*Minority and niche in terms of installed uk user base.

0
0
Anonymous Coward

Government

"Buy a Windows box - you have that option"

Does 'One Laptop Per Child' use Windows? They had the option, you think.

There's plenty of people living in poverty in the UK, lots of schools, lots of charities, and lots of people who could benefit from cheap open-source machines.

The government is not showing leadership. There's no support for Open Document Format and other standards and nobody's pressurising the BBC to do the right thing.

I'm sure our government's IT vision is entirely based on a few free lunches, some scare tactics from the likes of Microsoft and the promise of a job or two. It's no wonder the BBC get themselves into such a mess.

0
0

Title

The best idea would be for the BBC to invest in programs rather than all this bandwidth hogging video streaming!

Jeeze.. watch TV on tv! leave the web for those of us who DONT want to watch the drivel!

Oh and Im a Linux user so please dont dismiss this as an anti tux rant... Im just sick of seeing bandwith sucked up by this b/s

0
0

Why do the BBC need Microsoft...

The BBC seem to have some good engineers and intellectual property in this area …for example the Dirac video codec: http://www.bbc.co.uk/rd/projects/dirac/

I think the BBC would be an ideal candidate to build an Open Source version of Joost... this would make the BBC relevant as broadcaster in the 21st century, allow them to cheaply reach a global audience (...which is probably the national interest... well, I'm sure we could sneak some subliminal "freedom + democracy" propaganda into Eastenders), and encourage innovation in this area (like the BBC Microcomputer did way back).

But then I’m biased – I live in Germany and just want an easy way to watch UK tv!

0
0

They really should've spent more time working on Dirac

Or at least spent more time working on their own DRM to add to it. Screw using other people's DRM when you can implement your own on top of your own codecs.

Not that I like the idea of DRM in the first place, but it's not like the old media is going to give up that easily...

0
0

works for me

i haven't been contributing to beeb tax for years now and couldn't honestly say that i miss them. the licence fee i save covers the dvds of the very occasional programmes that i would enjoy. RSS feeds and conversations keep me informed in greater detail and diversity than i could manage with a tv.

we have a globally connected communications network at our disposal, and free (as in speech) software from projects like Dyne:bolic (http://dynebolic.org) to play, record, edit, remix and broadcast for ourselves.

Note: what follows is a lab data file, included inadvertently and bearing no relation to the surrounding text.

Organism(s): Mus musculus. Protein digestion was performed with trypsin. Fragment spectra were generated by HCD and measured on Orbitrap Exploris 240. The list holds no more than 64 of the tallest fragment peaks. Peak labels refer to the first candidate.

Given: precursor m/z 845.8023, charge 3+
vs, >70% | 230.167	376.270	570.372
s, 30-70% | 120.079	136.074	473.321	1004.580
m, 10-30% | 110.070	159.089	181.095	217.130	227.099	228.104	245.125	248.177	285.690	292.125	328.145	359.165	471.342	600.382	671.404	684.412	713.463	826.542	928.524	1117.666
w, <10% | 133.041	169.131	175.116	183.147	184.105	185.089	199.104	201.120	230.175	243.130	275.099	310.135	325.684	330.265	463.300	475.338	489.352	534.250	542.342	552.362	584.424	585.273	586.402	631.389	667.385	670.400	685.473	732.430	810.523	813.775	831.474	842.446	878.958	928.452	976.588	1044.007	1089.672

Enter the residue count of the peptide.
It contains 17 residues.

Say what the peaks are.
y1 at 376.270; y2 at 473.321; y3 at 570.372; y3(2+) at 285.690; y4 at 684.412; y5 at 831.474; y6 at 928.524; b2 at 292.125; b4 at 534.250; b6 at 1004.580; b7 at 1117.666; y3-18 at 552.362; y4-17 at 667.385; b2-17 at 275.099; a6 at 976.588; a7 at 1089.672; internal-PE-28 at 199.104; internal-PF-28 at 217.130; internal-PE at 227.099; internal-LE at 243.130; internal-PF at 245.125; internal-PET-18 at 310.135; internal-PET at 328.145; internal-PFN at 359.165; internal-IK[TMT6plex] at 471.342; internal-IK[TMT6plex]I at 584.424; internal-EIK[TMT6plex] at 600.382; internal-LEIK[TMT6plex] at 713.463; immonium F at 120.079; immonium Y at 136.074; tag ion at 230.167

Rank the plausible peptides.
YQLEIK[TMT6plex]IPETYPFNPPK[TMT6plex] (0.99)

the revolution might not be televised, but it'll probably be streamed live from mobiles.

0
0
Law

RE:Boo bloody hoo

Obviously a thick & rich Windows user then!! ;)

Thats mean, I use windows sometimes... we're not all thick! :)

But, like all the other Open Source advocates on here - it's not that we want the BBC to spend years making this compatible with EVERYTHING... we just want it to be open enough to be ported to other platforms.

I pay a TV license... granted, just because I have a license it don't mean I own the content, but I want to be able to at least view the content!!

If they are forcing people into one operating system or the other just because they couldn't be bothered picking a standard and sticking to it then they should reduce what everybody pays for the TV license to the tune of a Windows Vista license each I think... i.e - they pay us!! ;)

0
0
Silver badge

Hello. reality check

"This could mean that files shared by Mac/Linux users won't be compatible with those shared by Windows, and vice-versa"

eerr hello, think you'll find your not allowed to copy and share, that's the idea of DRM !

Windows is by far the market leader, therefore it makes sense to roll it out first to this and then to other O/S's later. It's called Business.

0
0

Public services

The BBC is a public service broadcaster, funded by a levy on the ownership of TV receiving equipment. It has a duty to ensure that its services are available to all members of the public it serves. It should, of course, be free to use any of the *public* standards for multimedia broadcasting, whichever it feels is technically superior. This is no different to its choice of PAL (versus SECAM or NTSC) for analogue TV transmissions, or AM/FM/DAB for analogue/digital radio.

It should *not* be allowed to choose a closed, proprietary digital system which works only on equipment from one commercial manufacturer. To do so is a violation of the fundamental principles of its charter.

0
0
Silver badge

To Boohoo-ist

As a proud owner of a fridge - tell me, will you be happy if it only accepted tomatoes from Tesco and would eject Waitrose or Sainsbury's varieties back in your face?

Besides, BBC must have got a kickback from MS for locking into their tech (and if they haven't - they are schmucks). As I pay my TV licence to finance BBC I want my rebate too!